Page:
Diet and attention deficit hyperactivity disorder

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For some children, diet is suspected of playing a role in the multiple behavioral and cognitive symptoms of attention deficit hyperactivity disorder (ADHD). Concerns have focused on food additives, blood sugar regulation, food allergies and intolerances, and vitamin, mineral and fatty acid deficiencies.

Food coloring and additives

Pediatrician Benjamin Feingold claimed a link between artificial dyes, preservatives, and ADHD in the 1970s.[1] He proposed the Feingold diet as a solution, which eliminates certain processed foods and food additives as well as certain fruits and vegetables.

In September 2007, research financed by Britain’s Food Standards Agency and published online by the British medical journal The Lancet presented evidence that a mix of additives commonly found in children’s foods increases the mean level of hyperactivity.[2]

The team of researchers concluded that "the finding lends strong support for the case that food additives exacerbate hyperactive behaviors (inattention, impulsivity and overactivity) at least into middle childhood."[3] That study examined the effect of artificial colors and a sodium benzoate preservative, and found both to be problematic for some children. Further studies are needed to find out whether there are other additives that could have a similar effect, and it is unclear whether some disturbances can also occur in mood and concentration in some adults. In the February 2008 issue of its publication, AAP Grand Rounds, the American Academy of Pediatrics concluded that a low-additive diet is a valid intervention for children with ADHD:Template:Quotation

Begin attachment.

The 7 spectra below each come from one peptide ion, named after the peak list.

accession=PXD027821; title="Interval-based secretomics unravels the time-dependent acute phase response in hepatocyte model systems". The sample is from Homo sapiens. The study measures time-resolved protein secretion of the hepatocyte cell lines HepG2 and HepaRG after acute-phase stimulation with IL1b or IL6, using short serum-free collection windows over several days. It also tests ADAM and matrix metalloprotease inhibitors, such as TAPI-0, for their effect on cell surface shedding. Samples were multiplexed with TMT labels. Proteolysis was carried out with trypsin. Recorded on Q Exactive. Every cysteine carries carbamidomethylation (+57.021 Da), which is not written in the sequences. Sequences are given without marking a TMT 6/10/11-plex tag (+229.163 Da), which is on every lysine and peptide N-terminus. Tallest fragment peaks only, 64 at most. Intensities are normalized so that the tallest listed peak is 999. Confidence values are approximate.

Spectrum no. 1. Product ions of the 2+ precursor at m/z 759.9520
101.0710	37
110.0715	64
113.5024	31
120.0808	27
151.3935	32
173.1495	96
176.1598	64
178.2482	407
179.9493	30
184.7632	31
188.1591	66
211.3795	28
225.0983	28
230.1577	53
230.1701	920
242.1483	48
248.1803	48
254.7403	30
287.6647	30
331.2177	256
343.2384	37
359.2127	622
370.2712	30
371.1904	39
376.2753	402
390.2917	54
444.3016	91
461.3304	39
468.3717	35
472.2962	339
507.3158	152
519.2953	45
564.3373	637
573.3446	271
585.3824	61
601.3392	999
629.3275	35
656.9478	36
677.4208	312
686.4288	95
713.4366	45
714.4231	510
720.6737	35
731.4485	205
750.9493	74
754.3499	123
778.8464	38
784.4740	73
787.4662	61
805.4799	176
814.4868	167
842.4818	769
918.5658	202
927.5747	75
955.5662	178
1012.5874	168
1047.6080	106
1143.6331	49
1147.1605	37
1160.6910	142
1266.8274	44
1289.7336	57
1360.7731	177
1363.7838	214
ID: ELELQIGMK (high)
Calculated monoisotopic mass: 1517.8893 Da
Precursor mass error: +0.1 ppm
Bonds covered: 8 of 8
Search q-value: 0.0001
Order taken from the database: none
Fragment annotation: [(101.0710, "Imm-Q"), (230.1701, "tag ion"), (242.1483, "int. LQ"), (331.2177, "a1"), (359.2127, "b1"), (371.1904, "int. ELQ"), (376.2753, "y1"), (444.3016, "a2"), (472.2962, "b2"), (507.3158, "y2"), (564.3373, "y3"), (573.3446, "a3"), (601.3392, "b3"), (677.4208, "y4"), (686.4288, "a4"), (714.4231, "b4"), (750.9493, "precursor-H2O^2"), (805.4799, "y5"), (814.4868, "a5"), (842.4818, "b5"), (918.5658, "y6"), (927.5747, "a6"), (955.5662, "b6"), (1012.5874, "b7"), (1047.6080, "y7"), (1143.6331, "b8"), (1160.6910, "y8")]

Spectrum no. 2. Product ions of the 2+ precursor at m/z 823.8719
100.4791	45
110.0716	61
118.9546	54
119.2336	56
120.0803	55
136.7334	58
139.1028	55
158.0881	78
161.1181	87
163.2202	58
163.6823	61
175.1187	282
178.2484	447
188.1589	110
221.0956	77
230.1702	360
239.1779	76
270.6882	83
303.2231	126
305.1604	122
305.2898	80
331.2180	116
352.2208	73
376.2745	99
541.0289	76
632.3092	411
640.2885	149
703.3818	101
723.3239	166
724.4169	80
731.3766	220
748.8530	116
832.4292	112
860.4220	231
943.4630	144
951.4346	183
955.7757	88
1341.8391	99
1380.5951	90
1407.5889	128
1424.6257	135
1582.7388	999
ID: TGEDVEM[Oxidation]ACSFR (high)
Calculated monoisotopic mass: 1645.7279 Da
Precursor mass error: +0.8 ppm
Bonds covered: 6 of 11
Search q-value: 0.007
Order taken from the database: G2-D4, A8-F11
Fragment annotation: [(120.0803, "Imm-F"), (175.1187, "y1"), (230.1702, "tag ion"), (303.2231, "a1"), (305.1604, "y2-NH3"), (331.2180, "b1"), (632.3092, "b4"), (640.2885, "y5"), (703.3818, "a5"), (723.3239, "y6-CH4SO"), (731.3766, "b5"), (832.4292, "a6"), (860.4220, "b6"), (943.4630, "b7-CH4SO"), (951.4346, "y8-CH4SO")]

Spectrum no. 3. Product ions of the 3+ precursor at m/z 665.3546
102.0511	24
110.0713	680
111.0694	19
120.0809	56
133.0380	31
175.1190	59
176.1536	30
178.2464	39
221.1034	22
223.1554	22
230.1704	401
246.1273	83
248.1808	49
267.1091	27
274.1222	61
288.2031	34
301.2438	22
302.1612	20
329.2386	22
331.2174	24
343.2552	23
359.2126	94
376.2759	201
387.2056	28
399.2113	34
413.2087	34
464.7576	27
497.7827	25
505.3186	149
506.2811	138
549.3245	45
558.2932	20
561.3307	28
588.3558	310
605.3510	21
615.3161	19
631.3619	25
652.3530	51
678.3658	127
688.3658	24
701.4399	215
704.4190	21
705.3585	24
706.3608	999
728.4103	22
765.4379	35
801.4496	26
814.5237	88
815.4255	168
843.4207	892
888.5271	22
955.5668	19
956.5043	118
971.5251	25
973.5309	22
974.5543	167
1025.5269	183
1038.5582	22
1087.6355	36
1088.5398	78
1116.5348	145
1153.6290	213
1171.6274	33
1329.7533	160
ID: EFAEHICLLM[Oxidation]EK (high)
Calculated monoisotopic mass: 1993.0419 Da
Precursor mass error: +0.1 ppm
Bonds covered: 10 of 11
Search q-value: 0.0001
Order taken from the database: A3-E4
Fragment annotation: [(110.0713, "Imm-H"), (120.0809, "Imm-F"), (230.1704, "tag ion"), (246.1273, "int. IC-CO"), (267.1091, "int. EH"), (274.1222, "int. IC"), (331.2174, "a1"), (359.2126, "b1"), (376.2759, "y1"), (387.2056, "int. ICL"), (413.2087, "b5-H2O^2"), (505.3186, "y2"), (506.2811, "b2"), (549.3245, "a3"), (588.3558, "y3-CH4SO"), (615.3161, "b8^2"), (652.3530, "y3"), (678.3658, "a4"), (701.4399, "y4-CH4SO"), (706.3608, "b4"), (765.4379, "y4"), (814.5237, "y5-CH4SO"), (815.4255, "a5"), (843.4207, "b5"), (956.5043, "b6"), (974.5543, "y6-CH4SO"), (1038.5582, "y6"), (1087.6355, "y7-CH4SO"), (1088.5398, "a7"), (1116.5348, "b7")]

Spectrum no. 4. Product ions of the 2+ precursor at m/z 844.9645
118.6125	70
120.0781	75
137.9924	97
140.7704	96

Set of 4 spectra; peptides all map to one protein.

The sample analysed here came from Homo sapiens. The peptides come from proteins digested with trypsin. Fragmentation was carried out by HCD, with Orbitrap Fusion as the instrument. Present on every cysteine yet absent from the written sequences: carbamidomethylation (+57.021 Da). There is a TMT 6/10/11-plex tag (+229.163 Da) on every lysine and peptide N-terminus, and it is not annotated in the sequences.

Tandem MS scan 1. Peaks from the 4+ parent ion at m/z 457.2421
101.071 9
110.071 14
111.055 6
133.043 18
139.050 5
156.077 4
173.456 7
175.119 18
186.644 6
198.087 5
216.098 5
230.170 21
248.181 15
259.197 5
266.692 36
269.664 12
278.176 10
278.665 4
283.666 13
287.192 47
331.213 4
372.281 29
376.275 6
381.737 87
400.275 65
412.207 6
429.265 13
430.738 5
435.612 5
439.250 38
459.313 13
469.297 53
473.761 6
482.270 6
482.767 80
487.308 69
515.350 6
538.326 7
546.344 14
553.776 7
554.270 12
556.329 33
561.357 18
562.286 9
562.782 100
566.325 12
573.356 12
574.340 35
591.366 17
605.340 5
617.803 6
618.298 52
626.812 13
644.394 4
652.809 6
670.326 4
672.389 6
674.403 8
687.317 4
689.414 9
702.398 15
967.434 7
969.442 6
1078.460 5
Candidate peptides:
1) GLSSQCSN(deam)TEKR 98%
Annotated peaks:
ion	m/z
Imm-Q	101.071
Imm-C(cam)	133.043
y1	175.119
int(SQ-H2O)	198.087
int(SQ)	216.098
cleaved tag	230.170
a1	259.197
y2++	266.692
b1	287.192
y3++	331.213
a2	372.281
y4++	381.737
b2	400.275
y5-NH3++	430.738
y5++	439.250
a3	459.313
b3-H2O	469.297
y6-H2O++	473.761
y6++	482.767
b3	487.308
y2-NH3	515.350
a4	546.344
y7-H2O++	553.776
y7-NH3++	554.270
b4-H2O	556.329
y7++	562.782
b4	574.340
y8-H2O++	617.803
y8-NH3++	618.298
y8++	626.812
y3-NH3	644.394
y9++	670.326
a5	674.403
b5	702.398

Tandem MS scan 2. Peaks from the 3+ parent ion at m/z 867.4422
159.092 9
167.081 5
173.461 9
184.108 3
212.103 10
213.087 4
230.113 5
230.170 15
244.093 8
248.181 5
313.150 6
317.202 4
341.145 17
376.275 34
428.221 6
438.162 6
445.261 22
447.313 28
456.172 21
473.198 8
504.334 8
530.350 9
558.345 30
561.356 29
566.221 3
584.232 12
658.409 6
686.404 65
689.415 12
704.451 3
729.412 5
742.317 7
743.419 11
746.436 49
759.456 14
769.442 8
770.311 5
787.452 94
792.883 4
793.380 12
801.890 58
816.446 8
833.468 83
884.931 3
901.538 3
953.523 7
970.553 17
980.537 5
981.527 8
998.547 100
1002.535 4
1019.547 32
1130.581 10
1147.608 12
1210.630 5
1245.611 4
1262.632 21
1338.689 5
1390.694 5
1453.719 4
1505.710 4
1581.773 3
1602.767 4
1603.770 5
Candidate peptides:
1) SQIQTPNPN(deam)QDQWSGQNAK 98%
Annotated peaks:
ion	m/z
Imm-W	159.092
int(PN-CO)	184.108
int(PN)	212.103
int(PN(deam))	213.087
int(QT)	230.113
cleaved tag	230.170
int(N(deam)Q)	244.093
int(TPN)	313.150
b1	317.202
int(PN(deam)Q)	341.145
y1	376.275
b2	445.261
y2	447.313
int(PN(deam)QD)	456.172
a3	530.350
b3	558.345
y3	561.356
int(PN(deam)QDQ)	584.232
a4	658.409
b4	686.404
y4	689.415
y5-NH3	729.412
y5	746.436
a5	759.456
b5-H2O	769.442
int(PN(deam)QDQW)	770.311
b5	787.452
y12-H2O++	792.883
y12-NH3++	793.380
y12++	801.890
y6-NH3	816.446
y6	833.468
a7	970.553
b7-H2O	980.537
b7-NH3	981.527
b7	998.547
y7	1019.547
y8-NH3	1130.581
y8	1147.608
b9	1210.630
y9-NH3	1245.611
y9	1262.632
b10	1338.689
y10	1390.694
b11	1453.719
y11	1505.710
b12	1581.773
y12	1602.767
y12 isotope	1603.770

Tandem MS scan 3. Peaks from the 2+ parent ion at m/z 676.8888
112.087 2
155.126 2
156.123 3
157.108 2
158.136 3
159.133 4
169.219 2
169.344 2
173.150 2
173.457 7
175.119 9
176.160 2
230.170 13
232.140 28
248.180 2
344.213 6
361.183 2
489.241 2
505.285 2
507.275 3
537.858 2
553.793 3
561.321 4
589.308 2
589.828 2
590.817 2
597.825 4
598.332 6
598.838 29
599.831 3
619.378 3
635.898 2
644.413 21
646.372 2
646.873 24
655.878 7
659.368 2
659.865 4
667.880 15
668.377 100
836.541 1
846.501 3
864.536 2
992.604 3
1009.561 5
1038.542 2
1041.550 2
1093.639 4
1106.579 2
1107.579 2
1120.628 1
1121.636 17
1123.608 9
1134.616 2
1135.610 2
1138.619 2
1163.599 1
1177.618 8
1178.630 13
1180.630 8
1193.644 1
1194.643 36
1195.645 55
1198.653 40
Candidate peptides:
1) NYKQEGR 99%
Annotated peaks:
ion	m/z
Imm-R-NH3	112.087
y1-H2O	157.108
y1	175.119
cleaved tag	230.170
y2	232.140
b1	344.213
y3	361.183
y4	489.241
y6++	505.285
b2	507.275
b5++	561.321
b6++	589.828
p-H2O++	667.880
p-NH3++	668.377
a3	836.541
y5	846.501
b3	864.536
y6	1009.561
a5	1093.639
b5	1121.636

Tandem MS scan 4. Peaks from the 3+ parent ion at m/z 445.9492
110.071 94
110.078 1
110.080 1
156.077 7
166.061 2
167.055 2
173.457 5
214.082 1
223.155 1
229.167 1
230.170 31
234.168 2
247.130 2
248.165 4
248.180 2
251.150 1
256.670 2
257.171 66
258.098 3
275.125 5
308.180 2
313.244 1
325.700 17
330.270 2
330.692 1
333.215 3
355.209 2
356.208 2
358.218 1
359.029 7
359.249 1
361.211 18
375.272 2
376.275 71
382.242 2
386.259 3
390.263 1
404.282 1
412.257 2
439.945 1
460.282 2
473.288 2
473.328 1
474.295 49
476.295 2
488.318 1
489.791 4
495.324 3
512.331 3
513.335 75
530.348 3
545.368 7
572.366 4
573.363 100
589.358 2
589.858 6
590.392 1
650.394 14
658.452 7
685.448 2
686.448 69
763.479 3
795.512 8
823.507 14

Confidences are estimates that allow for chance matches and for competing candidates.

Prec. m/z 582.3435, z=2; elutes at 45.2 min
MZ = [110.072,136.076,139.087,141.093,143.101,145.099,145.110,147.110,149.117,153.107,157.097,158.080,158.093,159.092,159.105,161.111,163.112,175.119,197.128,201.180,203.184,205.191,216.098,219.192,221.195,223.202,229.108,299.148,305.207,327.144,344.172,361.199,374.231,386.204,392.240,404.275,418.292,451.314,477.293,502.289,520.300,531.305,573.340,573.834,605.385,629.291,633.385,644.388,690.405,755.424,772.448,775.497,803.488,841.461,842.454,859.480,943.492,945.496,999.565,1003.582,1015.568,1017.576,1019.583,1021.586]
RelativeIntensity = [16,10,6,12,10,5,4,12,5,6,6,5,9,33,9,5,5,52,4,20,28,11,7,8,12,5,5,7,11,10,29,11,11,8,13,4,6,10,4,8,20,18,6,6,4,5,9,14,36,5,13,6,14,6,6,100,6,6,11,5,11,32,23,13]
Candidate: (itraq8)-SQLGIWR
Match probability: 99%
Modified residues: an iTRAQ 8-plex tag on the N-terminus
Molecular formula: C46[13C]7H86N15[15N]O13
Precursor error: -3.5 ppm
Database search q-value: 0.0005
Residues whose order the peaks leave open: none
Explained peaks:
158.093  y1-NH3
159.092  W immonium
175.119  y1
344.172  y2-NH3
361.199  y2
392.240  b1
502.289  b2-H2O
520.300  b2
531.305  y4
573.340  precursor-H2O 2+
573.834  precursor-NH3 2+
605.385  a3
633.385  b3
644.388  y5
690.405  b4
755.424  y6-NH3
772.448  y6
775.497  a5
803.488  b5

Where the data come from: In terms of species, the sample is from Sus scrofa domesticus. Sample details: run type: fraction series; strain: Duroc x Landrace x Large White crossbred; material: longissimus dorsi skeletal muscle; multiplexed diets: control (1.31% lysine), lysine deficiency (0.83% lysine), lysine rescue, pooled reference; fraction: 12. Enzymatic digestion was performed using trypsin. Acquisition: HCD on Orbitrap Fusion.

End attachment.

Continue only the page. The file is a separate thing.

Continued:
Several other recent studies have renewed interest in whether certain foods and additives might affect particular symptoms in a subset of children with ADHD.[4]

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As yet there is no consensus about how such additives might contribute to ADHD symptoms in children. In a recent well-designed study in Britain, the investigators found a mild but significant increase in hyperactivity in both ageTemplate:Clarify groups of children—across the board, regardless of baseline hyperactivity levels—during the weeks when they consumed drinks containing artificial colors. This study concluded that the additives might explain about 10% of the behavioral difference between a child with ADHD and one without the disorder.[4]

An earlier meta-analysis conducted at Columbia University and Harvard University suggests that removing these agents from the diets of children with ADHD would be about one-third to one-half as effective as treatment with methylphenidate (Ritalin).[4]

Authors of both of these studies cautioned that only a minority of children are particularly vulnerable to the effects of artificial additives. They also pointed out that determining which children are susceptible is difficult, though not impossible.[4]

The European Food Safety Authority (EFSA) reviewed the literature on the association between food additives and hyperactivity and concluded that there is only limited evidence of an association between the intake of additives and activity and attention and then only in some children studied. They further indicated that the effects reported in the study were not consistent for the two age groups and for the two food additive mixtures used in the study.[5] Others have suggested a trial of removing additives from the diet for children with ADHD as it is harmless and might be helpful.[6]

As of March 2011, the FDA was evaluating the scientific evidence of a link between dyes and ADHD; a preliminary analysis found there was no link.[1]